The Michigan Wolverines, led by coach Jim Harbaugh, have the chance to shake up the college football landscape over the next several weeks.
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ANN ARBOR — A three-week stretch of appetizers is over for Michigan.
Rutgers, Minnesota, and Maryland were gobbled up, as the Wolverines loaded up on victories and confidence. Now they’ll put that loot on display in a main-course feast of No. 5 Wisconsin and No. 8 Ohio State in back-to-back weeks and find out if it’s all just fool’s gold.
Nineteenth-ranked Michigan (8-2, 5-1 Big Ten) is the only team in the country that plays two top-10 foes the final two weeks of the season, presenting an opportunity for UM to change the narrative of its year.
“We’re a lot more confident,” senior linebacker and co-captain Mike McCray said. “We went through a little bit of adversity, and we know we can fight through that adversity. Since [the Penn State loss Oct. 21], we’re closer together as a team. We go out every game, have fun together, and compete.”
In the past three games, Michigan has outscored opponents 103-34, infusing the team with momentum that’s been missing all season. And it’s the offense that has supplied the goods. Brandon Peters has completed 61 percent of his passes, keeping defenses honest and creating an opening for the run game. He also has zero turnovers since taking over at quarterback.
“We took it upon ourselves to give ourselves the identity of being a running team,” senior center Patrick Kugler said. “I think we’ve done a great job of that. We’ve established ourselves in the run game, and it’s really opened up the passing game.”
But Peters hasn’t faced a hostile environment like Camp Randall Stadium, and he hasn’t stared across the line of scrimmage at the Wisconsin defense. The Badgers rank first in total defense, first in rush defense, and a measly seventh in pass defense.
“Very physical team,” Michigan coach Jim Harbaugh said. “Talented players and very tough schemes to prepare for.”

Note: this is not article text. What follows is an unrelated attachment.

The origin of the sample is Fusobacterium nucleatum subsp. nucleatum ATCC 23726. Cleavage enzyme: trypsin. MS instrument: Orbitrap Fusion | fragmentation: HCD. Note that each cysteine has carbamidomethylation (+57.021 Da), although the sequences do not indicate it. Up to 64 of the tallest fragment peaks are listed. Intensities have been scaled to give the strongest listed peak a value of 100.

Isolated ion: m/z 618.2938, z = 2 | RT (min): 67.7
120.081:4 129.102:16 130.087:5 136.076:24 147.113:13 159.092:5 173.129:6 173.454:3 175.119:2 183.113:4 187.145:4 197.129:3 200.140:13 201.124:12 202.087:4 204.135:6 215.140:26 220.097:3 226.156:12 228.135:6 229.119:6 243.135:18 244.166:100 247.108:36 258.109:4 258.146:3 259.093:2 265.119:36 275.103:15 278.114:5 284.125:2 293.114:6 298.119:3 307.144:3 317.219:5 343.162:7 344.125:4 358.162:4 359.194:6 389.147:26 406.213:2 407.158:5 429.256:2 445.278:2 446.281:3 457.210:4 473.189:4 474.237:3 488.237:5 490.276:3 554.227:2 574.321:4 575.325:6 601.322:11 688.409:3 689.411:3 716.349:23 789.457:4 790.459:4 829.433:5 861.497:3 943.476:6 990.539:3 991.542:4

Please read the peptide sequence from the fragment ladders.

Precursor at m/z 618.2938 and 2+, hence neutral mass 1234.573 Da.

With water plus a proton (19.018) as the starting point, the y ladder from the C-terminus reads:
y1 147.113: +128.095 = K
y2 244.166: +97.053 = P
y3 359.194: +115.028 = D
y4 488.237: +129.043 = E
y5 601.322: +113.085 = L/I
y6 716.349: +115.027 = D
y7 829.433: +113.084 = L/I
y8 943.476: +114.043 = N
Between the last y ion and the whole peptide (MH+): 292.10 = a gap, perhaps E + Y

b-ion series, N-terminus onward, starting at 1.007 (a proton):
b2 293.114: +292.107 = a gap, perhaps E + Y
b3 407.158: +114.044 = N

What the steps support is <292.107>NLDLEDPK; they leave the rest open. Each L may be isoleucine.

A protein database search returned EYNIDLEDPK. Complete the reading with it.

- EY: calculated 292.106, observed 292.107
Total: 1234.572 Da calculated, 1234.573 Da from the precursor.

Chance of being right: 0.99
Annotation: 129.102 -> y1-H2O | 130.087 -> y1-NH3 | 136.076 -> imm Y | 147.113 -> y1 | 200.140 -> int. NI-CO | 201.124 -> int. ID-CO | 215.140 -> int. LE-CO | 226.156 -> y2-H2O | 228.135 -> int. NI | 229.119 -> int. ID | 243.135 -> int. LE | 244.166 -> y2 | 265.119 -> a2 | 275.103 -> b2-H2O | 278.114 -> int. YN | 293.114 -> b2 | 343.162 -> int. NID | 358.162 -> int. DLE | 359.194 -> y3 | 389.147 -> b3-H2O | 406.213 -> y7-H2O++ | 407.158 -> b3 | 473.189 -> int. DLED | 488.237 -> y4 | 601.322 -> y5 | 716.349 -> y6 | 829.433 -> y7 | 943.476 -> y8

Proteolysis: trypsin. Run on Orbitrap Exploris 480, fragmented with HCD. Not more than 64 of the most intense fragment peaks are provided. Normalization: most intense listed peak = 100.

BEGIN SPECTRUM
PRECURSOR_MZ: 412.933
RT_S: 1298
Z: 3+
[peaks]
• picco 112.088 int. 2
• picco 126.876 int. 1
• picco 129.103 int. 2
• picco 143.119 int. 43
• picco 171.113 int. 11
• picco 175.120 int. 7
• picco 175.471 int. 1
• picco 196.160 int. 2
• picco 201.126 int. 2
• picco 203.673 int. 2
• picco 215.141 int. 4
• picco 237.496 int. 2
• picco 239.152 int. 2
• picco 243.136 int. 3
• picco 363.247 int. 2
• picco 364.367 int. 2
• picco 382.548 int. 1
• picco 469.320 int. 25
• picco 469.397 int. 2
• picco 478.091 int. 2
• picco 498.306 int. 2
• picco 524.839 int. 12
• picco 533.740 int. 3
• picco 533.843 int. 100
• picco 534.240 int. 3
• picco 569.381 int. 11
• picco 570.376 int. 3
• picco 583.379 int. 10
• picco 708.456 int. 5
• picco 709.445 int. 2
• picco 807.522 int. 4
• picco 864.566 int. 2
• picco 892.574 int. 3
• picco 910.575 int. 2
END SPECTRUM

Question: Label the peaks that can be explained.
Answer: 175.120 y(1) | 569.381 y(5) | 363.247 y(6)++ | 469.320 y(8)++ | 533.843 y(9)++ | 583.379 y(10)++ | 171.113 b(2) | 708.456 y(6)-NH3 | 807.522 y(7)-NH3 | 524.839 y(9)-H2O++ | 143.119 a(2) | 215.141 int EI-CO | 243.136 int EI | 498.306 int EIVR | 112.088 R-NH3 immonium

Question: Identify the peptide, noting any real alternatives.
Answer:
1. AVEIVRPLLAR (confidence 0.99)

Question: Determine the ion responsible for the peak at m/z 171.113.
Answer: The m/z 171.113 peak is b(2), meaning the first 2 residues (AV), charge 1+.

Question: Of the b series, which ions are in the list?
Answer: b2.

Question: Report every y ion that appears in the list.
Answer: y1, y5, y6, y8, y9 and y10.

A path to the Big Ten championship game exists for Michigan, but it’s littered with more potholes than the Anthony Wayne Trail — Penn State and Michigan State both have to lose again, which seems unlikely with Nebraska, Rutgers, and Maryland left on their schedules.
The Wolverines wouldn’t quibble over a first-place tie in the East Division, even if it meant staying home from Indianapolis. It would mean they beat Wisconsin and Ohio State, signaling that Michigan should be taken seriously as a conference contender.
“We’ve taken the role of a villain,” Kugler said. “People have been doubting us, saying we haven’t beaten a team with a winning record this year. The next two games are two big ones — Wisconsin and Ohio State. If we can come out on top in both of those, the villain wins. That’s a fun role to play. It’s fun to ruin people’s seasons.”
Harbaugh described Saturday’s 35-10 win at Maryland as perhaps the best game Michigan’s played all season. It was a peculiar judgment, considering the Wolverines were outgained significantly in the second half and because of the game’s general lack of rhythm.
If UM proves the past three weeks were the beginning of a late-season sea change, it must raise the bar on the “best game of the year” conversation. Wisconsin, after all, is primed to crash the College Football Playoff.
If the trends Michigan developed against the Big Ten’s bottom feeders are legit, the eyes of the nation will see the result in college football’s game of the week. And it will unfold over four quarters, not one half like last week’s rugged road to 60 minutes.
“It’s going to be a hostile environment, so we just have to keep these things in mind — stay focused and be confident,” sophomore cornerback David Long said. “You need your confidence going into away games, especially going to Wisconsin.”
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